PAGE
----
7. Pastured Chickens are primarily living off the land. For organic eggs, the land must be free from pesticides or other chemicals. They do not live in an enclosed environment except for conditions or circumstances related to their welfare. Their food is primarily natural from foraging. Any feed they do recieve must be labeled as organic and must not contain any animal by products. I personally believe this is beneficial for the health and sturdiness of the chicken and also that of our customers. Yolks of pastured chickens are more firm, darker, and more compact.  These are true farm fresh eggs  Not just eggs from any chicken raised on a location called a farm. 

8. Education:  With a dad who was a teacher, principal and one who held many degrees, I was raised with a high value for learning. The piano teacher in me loves to share all of the areas I have studied, researched, experimented with and learned to educate others.  Raising any animal, including chickens, provide many life lessons just from observation.   Far m consider this as a daily way of life. But there are many people who have never had the opportunity to experience holding a baby chick or seeing it grow and move inside the egg. Observing the creation of any species is like seeing a miracle every single time. With every individual egg, its awesome to watch God's beauty of nature. Its fun to hold a real live warm fuzzy.  Its fun to continually learn and gain experience with different breeds and observe their different characteristics and personalities. It's a privilege  to have the honor of sharing this experience and the beauty of God's creation with those who have not had this wonderful opportunity. 

Story & Background

Before I was ever born, I was being taught to love birds. Parakeets were introduced into the United States in the 1940's. My parents married in 1955 and Mom acquired a parakeet as a pet.  Perky was the name of the pet parakeet  and Mom  taught him to say over 200 words and sentences. Perky lived in my room as a child for 11 years.
Mom also had a pet chicken when she was a child. The chickens name was Cheep Cheep.  Cheep Cheep lived under their peer and beam house and mom would crawl under the house to gather the eggs. One day Cheep Cheep was the victim of a dog attack and Mom told of how Grandad would go under the house to retrieve Cheep Cheep and doctor her wounds. Grandad, who was a fireman, sprinkled penicillin powder and stitched up the bird for her. 

Mom and I shared our love of birds and passed it down to my daughter as well. I had many more parakeets and my daughter had her own. Plus she raised finches as well. 

Later, when my grandsons' were about four years old, we bought them some Easter chicks. From there, my interest in chickens grew. Chickens provide numerous breeds, colors, and sizes, as well as egg sizes, shapes and colors. Chickens provide a vast field of information. Chickens are not all the same. Different breeds have different personalities. Some are more sturdy and healthy and others are sensitive.  Alot about life can be learned from observing chickens, birds, or any animals in general. Chickens are social, they huddle together at night or when its cold. They tend to their young, and some adopt the young of others. Many roosters are good daddy's even to adopted chicks from other breeds. Some chickens are intelligent while others, not so much. They are entertaining, loveable, and make you laugh. It all depends on how you treat them and how much time you handle them. This is true of other types of birds as well.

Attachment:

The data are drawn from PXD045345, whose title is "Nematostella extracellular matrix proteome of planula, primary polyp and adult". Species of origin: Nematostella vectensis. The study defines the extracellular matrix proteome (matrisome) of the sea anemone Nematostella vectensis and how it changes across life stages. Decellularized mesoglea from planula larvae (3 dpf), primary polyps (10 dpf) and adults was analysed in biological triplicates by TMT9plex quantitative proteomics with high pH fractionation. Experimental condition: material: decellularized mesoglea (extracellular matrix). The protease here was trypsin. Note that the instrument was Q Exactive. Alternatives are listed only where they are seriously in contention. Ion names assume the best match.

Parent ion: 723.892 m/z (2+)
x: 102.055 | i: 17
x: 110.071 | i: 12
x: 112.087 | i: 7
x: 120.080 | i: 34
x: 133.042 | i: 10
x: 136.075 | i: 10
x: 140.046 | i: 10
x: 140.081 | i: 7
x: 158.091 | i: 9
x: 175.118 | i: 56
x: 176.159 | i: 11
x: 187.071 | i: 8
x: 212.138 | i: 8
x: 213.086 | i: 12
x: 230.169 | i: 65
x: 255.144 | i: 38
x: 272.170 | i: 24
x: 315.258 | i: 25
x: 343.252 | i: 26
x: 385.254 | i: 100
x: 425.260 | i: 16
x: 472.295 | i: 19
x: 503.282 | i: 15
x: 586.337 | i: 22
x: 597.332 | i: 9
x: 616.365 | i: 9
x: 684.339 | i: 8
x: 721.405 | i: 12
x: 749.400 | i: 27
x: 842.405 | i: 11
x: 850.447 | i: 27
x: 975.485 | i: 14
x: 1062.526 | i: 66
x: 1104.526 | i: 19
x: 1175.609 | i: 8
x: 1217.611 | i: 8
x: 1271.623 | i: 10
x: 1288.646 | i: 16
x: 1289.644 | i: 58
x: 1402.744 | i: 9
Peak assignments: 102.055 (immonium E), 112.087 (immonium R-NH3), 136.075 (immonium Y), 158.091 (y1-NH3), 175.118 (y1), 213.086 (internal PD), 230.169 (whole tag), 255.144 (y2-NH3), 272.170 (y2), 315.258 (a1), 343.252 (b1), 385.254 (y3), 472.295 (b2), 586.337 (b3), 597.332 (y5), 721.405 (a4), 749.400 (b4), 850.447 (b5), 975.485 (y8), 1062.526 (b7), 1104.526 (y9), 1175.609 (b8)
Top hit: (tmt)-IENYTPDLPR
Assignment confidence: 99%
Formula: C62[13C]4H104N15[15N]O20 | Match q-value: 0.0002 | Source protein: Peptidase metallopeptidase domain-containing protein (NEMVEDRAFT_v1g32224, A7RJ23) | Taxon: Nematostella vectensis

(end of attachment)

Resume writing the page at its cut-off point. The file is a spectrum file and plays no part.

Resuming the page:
Mom taught me to love birds.  She taught me how to hold them, bathe them, and raise them. She taught me how to care for a sick bird and was there to share in the joy of raising tiny little finches.  She always came to see new chickens and enjoyed loving on the fuzzy warm baby chicks. For this reason, I dedicate this website to her.  She would've had so much fun getting to candle the eggs and watch them grow inside the egg and hatch out. 

Although I've raised all kinds of birds all my life, I'm still new to hatching them. Learning how to work the incubator for shipped eggs seems to be a skill and an art. But its always so exciting to watch and very addicting. 

It is my hope, with my small hatchery, to do what we can do with new and developing breeds, and saving endangered breeds. 

Text or message me on facebook if you have any questions or would like to place an order. Or fill out the contact us form on this website to send an email. 

Van Cleave Ranch is a member of the American Poultry Association,. We are members of Breeders Clubs for most of the breeds we own. The American Poultry Association and the Breeders Clubs provide educational and show opportunities.  Although I do no plan to show chickens.  I do enjoy attending the shows to learn more and quality for APA Standards of Perfection even for birds that are not APA recognized. 

Thank you for visiting the website.